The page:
The man who killed Abraham Lincoln was shot dead on April 26th, 1865.
It is not the least tragedy of a tragic life that Lincoln was obliged to face the most terrible decision of all, before he had grown to the full height of his Presidential stature.
Jerome Carson and Elizabeth Wakely explore the mental illnesses suffered by some famous historical figures and consider the impact on their lives and achievements.
Taking a historiographical angle, Marcus Cunliffe describes how, in 1861, the American federal experiment broke down, and there ensued the greatest and most hard-fought of modern wars before that of 1914.
The American Civil War was not a simple struggle between slaveholders and abolitionists, argues Tim Stanley.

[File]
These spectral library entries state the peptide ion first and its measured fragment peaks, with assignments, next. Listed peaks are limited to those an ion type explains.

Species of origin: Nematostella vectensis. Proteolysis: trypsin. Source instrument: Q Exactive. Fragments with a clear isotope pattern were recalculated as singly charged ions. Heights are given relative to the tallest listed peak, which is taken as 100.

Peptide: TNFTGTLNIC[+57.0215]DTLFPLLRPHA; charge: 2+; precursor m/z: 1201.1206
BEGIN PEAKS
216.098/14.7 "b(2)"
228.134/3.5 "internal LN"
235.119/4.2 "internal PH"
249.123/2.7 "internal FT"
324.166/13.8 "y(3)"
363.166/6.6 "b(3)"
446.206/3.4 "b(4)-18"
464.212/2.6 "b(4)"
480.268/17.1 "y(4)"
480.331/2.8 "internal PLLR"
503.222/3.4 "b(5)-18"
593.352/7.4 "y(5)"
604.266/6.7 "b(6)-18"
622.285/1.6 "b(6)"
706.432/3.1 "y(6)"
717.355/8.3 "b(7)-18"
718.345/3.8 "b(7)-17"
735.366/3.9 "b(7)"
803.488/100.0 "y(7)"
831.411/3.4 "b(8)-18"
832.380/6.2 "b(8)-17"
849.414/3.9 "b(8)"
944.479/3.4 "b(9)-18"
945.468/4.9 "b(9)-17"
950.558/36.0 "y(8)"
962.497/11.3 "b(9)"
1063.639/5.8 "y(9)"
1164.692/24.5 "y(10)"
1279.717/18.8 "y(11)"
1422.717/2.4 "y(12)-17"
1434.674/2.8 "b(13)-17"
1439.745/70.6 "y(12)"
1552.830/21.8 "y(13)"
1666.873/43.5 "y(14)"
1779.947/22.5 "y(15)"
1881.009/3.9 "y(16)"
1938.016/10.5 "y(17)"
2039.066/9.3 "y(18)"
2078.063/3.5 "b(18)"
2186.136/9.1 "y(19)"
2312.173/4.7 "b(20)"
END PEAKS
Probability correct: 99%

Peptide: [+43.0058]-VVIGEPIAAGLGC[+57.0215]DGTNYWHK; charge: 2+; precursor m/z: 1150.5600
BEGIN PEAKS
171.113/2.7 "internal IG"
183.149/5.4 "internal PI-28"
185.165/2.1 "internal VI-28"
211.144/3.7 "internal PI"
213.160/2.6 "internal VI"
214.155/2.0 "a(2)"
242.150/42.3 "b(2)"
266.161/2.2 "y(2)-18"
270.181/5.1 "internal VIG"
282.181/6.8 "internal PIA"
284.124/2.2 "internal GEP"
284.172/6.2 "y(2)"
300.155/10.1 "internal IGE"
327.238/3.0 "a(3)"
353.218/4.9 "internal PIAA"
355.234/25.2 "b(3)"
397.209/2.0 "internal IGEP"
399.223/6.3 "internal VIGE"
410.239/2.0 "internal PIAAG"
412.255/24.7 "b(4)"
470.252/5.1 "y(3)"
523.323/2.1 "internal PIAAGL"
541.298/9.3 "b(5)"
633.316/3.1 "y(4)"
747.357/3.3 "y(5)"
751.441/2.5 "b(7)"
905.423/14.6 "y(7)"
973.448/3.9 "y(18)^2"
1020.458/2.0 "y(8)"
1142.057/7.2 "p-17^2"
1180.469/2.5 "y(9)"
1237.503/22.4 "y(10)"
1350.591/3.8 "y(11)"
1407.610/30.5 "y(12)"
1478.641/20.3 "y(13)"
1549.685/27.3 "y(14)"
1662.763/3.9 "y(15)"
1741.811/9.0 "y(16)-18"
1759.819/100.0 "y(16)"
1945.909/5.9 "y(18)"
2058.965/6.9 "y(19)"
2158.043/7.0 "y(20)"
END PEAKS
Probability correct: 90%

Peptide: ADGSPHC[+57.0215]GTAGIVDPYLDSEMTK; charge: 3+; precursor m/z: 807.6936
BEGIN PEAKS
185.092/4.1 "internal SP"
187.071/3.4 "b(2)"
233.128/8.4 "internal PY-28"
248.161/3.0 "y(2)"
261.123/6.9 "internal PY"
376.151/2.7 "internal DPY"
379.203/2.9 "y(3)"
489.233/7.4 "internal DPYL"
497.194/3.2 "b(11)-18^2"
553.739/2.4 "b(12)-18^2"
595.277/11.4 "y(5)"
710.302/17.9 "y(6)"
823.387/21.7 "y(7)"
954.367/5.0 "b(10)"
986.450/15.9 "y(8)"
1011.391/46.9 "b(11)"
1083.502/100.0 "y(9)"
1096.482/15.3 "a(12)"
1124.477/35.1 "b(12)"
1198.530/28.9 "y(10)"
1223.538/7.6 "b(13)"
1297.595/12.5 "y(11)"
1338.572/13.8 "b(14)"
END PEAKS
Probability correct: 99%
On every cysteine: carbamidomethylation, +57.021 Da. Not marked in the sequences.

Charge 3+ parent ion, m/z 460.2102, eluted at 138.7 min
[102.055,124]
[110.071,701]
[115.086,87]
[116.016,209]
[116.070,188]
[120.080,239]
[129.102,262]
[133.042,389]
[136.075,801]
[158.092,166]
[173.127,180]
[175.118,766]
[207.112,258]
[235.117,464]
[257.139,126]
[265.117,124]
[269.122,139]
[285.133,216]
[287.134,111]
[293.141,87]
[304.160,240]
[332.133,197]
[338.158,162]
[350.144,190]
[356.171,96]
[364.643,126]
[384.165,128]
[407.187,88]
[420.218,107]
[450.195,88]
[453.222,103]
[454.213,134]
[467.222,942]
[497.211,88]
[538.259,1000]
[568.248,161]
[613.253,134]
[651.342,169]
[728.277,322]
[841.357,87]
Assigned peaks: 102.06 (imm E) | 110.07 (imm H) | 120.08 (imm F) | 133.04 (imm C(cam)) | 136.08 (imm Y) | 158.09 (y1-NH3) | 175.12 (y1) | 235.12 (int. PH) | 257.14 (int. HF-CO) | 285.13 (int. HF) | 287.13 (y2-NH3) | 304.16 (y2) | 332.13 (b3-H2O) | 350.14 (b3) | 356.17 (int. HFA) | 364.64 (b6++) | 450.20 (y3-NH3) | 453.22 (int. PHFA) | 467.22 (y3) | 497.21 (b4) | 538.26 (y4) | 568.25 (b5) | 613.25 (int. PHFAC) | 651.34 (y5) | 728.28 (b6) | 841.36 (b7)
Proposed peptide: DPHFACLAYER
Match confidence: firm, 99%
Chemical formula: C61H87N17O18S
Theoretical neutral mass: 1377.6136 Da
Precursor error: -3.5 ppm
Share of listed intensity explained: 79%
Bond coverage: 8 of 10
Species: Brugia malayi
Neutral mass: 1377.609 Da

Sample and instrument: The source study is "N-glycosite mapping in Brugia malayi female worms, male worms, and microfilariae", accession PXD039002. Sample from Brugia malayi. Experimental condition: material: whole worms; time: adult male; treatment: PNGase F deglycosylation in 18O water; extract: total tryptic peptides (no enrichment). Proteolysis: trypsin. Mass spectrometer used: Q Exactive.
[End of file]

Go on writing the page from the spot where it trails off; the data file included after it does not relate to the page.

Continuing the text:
One of the founder members of the Confederacy seceded from the US on December 20th, 1860.
The last of seven debates between the two Senate candidates took place on October 15th, 1858.
Gervase Phillips points out the limitations in a common interpretation.
Susan-Mary Grant argues that the cult of the fallen soldier has its origins at Gettysburg and other battlefield monuments of the American Civil War.
John Spicer judges that slavery was the key factor in producing the conflict.